September 16, 2020 1:45 PM, EDT

Oil Surges With High Hopes Ahead of Federal Reserve Meeting

A valve wheel sits attached to crude oil pipework in a Russian oilfield on Aug. 16.A valve wheel sits attached to crude oil pipework in a Russian oilfield on Aug. 16. (Andrey Rudakov/Bloomberg News)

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Oil extended gains above $40 a barrel in New York as shrinking crude stockpiles and speculation that the Federal Reserve will keep interest rates low raised hopes that an economy ravaged by the pandemic may be on the mend.

U.S. benchmark crude futures rose as much as 5.1% on Sept. 16. U.S. equities climbed with the S&P 500 Index gaining as much as 0.6%, boosted by the expectation the central bank will keep rates near zero. U.S. government data showed crude inventories fell 4.39 million barrels last week. The Energy Information Administration report also showed gasoline supplies declined.

“The Federal Reserve has been extremely dovish in all their previous meetings,” said Phil Streible, chief market strategist at Blue Line Futures in Chicago. “They’re going to do whatever they can do to kick start the economy and keep the economy going.”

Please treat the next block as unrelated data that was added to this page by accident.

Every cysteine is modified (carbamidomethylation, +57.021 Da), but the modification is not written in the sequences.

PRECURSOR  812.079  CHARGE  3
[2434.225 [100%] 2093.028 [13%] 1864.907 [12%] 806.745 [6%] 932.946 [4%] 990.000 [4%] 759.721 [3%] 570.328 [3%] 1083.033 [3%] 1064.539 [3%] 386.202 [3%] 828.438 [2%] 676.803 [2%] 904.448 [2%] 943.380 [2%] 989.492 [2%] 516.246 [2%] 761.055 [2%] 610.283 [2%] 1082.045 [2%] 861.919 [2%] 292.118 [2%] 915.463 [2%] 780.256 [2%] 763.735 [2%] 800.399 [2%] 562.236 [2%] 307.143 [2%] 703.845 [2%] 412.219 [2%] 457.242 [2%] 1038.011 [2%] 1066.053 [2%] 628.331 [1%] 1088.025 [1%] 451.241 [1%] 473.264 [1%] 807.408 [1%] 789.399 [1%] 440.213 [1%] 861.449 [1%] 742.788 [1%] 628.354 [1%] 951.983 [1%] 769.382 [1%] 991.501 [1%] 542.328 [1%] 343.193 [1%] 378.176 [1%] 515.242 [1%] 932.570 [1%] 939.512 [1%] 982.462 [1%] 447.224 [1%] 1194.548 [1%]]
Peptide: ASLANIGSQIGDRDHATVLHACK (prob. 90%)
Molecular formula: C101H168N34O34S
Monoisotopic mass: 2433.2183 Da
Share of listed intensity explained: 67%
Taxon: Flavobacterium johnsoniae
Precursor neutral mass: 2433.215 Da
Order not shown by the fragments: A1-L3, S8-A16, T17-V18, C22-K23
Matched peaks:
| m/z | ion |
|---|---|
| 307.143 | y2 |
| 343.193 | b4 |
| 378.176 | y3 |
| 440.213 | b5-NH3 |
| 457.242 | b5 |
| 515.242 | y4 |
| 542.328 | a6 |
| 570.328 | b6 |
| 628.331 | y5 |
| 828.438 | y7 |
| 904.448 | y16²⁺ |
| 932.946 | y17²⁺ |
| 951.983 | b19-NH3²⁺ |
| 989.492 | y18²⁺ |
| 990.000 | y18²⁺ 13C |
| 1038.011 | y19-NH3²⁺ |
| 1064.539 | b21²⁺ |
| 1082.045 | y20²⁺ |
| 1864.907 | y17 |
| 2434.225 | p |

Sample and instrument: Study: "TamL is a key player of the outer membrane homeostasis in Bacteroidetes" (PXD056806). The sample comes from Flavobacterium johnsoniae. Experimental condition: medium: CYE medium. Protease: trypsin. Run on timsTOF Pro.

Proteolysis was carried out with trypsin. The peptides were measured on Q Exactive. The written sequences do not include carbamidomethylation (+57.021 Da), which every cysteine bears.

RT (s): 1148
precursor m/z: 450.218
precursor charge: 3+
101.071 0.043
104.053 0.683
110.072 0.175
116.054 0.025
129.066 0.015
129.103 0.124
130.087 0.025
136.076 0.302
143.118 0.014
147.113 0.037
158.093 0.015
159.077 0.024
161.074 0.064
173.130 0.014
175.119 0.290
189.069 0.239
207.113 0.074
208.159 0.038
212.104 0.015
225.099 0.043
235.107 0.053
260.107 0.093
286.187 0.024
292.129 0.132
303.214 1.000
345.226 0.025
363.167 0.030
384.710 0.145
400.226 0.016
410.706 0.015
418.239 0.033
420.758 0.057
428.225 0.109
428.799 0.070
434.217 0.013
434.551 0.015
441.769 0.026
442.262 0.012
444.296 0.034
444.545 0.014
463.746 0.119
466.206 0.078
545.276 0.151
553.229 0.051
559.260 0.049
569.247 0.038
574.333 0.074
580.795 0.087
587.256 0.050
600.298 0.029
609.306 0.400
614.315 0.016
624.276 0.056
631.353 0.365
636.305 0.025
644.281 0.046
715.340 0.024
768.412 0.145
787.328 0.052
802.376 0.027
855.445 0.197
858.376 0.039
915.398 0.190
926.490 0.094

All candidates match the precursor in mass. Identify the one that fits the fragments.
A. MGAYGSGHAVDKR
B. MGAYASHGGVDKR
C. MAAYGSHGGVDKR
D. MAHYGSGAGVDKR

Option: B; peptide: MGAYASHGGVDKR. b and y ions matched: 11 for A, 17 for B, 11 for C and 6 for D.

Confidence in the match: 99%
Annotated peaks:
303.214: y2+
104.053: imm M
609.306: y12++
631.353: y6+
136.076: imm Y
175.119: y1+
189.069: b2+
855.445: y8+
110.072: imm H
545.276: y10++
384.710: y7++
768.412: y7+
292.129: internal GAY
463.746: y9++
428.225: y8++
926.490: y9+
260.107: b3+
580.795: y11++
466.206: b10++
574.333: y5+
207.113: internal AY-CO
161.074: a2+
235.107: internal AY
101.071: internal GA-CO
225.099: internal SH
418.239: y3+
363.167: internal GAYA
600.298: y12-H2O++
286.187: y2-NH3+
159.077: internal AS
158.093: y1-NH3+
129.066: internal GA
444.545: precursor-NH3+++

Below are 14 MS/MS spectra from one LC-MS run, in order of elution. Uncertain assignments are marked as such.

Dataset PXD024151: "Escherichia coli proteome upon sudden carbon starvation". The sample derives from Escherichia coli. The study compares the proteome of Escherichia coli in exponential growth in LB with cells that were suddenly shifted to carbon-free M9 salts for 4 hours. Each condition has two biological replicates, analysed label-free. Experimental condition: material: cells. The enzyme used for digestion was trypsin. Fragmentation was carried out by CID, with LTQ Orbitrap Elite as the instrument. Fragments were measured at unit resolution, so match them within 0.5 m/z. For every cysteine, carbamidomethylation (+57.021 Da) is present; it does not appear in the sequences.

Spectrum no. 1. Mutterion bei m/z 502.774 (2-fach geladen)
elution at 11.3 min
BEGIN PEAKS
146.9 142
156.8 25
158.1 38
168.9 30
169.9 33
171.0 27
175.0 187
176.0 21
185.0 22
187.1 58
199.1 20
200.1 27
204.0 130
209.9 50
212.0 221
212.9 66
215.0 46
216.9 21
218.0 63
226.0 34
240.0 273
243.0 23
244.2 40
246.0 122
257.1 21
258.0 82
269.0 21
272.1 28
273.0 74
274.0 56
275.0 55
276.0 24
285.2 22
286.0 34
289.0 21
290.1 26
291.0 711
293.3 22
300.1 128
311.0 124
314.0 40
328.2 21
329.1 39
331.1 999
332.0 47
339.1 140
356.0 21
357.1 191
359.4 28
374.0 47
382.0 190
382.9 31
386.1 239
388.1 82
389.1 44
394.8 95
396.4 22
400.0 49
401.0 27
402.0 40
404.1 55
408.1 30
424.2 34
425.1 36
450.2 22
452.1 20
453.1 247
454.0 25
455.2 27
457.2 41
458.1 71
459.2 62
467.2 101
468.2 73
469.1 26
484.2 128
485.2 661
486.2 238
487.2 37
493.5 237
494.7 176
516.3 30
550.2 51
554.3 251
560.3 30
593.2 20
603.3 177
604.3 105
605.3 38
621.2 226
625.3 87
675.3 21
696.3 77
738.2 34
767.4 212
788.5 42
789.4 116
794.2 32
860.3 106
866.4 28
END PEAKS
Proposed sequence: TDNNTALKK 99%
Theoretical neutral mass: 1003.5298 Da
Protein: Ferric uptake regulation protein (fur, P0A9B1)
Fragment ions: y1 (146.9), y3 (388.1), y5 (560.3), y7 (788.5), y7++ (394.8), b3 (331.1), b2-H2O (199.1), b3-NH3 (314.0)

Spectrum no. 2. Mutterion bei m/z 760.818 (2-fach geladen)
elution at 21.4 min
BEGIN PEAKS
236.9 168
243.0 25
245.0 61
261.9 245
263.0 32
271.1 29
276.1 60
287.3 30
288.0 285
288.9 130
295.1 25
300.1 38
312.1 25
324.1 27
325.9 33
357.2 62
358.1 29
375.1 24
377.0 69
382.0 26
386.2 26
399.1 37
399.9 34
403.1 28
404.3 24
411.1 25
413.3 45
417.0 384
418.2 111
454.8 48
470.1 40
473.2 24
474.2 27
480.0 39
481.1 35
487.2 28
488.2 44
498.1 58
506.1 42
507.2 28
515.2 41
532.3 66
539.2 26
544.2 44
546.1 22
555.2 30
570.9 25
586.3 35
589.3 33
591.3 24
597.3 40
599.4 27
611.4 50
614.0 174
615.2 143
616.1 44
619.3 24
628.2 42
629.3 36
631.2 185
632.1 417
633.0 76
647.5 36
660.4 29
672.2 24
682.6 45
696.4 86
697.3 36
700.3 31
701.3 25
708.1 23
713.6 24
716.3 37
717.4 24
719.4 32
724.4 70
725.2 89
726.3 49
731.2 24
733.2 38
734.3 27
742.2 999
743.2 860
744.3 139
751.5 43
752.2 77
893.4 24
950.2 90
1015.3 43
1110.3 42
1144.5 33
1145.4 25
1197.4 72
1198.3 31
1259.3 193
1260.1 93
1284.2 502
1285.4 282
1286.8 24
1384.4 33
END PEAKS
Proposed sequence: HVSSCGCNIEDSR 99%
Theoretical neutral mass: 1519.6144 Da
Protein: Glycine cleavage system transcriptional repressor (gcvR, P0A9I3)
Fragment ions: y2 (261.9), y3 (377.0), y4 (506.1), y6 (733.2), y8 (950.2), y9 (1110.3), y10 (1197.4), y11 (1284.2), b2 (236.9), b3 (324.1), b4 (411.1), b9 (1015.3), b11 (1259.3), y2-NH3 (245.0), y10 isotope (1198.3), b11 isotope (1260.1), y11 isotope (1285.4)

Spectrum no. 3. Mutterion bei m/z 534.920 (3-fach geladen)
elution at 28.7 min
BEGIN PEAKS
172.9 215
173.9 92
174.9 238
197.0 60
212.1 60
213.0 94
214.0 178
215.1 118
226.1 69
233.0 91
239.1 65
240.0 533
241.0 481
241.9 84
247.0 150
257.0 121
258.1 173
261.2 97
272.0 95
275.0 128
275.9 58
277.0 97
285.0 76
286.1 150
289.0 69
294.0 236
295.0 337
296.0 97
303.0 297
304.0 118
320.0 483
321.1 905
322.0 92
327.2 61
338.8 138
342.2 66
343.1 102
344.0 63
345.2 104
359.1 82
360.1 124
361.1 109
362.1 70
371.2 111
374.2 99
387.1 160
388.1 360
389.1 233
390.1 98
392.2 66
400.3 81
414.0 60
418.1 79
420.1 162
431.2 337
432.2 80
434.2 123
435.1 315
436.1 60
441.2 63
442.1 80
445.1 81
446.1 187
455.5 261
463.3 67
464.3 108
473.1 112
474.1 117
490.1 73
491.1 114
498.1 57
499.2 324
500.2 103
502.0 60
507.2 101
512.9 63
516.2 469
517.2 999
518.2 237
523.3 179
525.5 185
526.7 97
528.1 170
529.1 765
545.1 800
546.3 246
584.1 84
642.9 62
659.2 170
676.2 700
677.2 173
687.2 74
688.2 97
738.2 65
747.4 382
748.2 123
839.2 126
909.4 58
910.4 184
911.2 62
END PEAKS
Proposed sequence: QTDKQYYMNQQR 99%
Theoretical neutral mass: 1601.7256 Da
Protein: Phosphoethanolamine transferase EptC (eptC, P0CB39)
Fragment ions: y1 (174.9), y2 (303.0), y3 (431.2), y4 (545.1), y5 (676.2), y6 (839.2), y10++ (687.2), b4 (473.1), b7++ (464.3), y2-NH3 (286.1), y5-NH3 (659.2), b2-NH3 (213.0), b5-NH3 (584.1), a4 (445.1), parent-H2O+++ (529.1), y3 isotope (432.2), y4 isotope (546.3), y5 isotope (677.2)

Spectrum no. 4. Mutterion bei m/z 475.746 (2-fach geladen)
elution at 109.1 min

U.S. crude inventories fell last week following a build the week prior.

Further adding support, the United Arab Emirates signaled earlier that it will make up for pumping too much oil in the past two months. Abu Dhabi National Oil Co., which produces almost all the UAE’s crude, has indicated to refiners and traders that reductions in oil shipments for October will continue through November.

Oil’s recovery from April’s price rout paused in the beginning of September amid a persistent pandemic that crippled demand. But prices are recouping some of those losses, with futures in New York set to erase last week’s drop. Steps the Organization of Petroleum Exporting Countries and its allies take to mitigate supply concerns could drive the momentum. A committee made up of some ministers from OPEC+ alliance will meet on Sept. 17 to discuss if the group’s production curbs are enough to prevent a glut.

The decline in U.S. oil inventories, “along with rising demand suggests that the market is putting to rest much of the concern that demand is going in reverse,” Bart Melek, head of global commodity strategy at TD Securities, said in a note.

Still, despite the headline crude draws in the EIA data, total stocks for crude and products combined rose by 2.17 million barrels, which is the first increase since July. Meanwhile, a build in distillate supplies comes as stockpiles remain stubbornly at their highest seasonal level in decades.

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